Ash Wednesday, Good Friday, & Easter

When it comes to religious celebrations for Christians, Christmas is the most widely-known one. Even the non-religious celebrate it in their own way these days, with gift exchanges and big feasts.

But not much is known about the other holy days like Ash WednesdayGood Friday, and Easter. Well, apart from the fact that Good Friday comes with a public holiday in Singapore, and Easter is associated with chocolate eggs.

Here’s a crash course on these holy days of celebration, so you won’t have to ask your friends questions like, “Eh, why your forehead got dirt arh?” when you spot them after Ash Wednesday mass. (Hint: It’s not dirt).

1. Christians give something up for Lent

You might have observed your Christian or Catholic friends giving up something for a temporary period of time every year, such as social media, swearing, or bubble tea.

This season is known as Lent, a 46-day period before Easter that’s all about abstinence and prayer. If you exclude the Sundays – which some people see as celebration days – this works out to 40 days, which ties in with how Jesus fasted in the desert for 40 days and nights while resisting Satan’s temptation. Ash Wednesday marks the beginning of Lent.


Hold your horses: You can’t “give up” your homework or dreaded gym days. This has to be something you enjoy or a vice of sorts, because the whole act goes back to the idea of suffering – like how Jesus suffered in the desert.

Lent is somewhat similar to the Muslims’ puasa period, except you’re not mandated to fast. Some people choose to fast on Fridays, or at least skip meat, but it’s not compulsory. Meat used to be a luxury back in the day, so skipping meat is seen as a sacrifice.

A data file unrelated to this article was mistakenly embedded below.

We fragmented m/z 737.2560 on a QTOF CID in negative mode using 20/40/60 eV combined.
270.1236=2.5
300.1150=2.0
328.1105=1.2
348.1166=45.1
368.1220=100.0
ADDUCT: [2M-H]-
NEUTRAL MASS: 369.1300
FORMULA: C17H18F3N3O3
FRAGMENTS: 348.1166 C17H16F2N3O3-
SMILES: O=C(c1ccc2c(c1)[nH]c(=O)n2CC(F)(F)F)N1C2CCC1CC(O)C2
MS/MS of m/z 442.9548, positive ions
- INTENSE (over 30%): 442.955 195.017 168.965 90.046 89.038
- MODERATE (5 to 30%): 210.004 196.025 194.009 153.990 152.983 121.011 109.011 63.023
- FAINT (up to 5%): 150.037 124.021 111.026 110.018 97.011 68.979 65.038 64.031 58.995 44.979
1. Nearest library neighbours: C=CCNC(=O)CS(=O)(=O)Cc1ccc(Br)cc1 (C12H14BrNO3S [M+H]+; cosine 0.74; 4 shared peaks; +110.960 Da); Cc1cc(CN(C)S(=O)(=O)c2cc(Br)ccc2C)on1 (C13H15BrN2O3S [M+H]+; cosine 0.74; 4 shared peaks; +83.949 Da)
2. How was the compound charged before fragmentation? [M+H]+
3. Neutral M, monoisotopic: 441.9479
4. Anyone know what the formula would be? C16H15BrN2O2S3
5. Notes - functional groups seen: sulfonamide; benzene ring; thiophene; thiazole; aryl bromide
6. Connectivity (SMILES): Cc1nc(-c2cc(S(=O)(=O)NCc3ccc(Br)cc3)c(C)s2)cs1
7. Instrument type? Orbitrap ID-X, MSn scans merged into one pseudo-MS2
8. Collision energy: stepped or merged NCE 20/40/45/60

Please, don’t attempt to be a hero and not eat anything at all for those 40+ days in a row. Doing this will land you in hospital, and it’ll potentially be life-threatening.

2. Ashes on the forehead are a sign of repentance

Once a year, usually in February or early March, you might see people walking around with curious dark smudges on their foreheads. No, this isn’t dirt – they’ve probably just come from Ash Wednesday service.

During this service, the congregation lines up after the homily (or sermon) to receive ashes on their foreheads as a public symbol of repentance, as well as a reminder of our mortality. As this is being done, the priest or pastor might say the words “Remember that you are dust, and to dust you shall return”.

Ash on forehead Ash Wednesday
Ash is usually applied by hand by the priest, if not a brush.
Image credit: 
OC Catholic

Relax, this ash isn’t from cremated bodies, but rather, taken from the burnt palm leaves of the previous year’s Palm Sunday celebrations and blessed with holy water.

The mark is supposed to be in the shape of a cross. However, because there are usually hundreds of people at each time, the priest might want to make things quick – which is why it sometimes just looks like a smudge.

You don’t have to wear the ash to work or on a date – unless you want to. You’re free to wipe it off anytime after the mass, or let it wear off on its own.

3. Christians will attend service up to 5 times during Holy Week

Try to jio some of your Christian friends out during Holy Week and you might find yourself being rejected. That’s probably because they’ll be in church. It’s common knowledge that Christians would have services on Palm Sunday, Good Friday, and Easter Sunday, but certain churches have extra services in this week.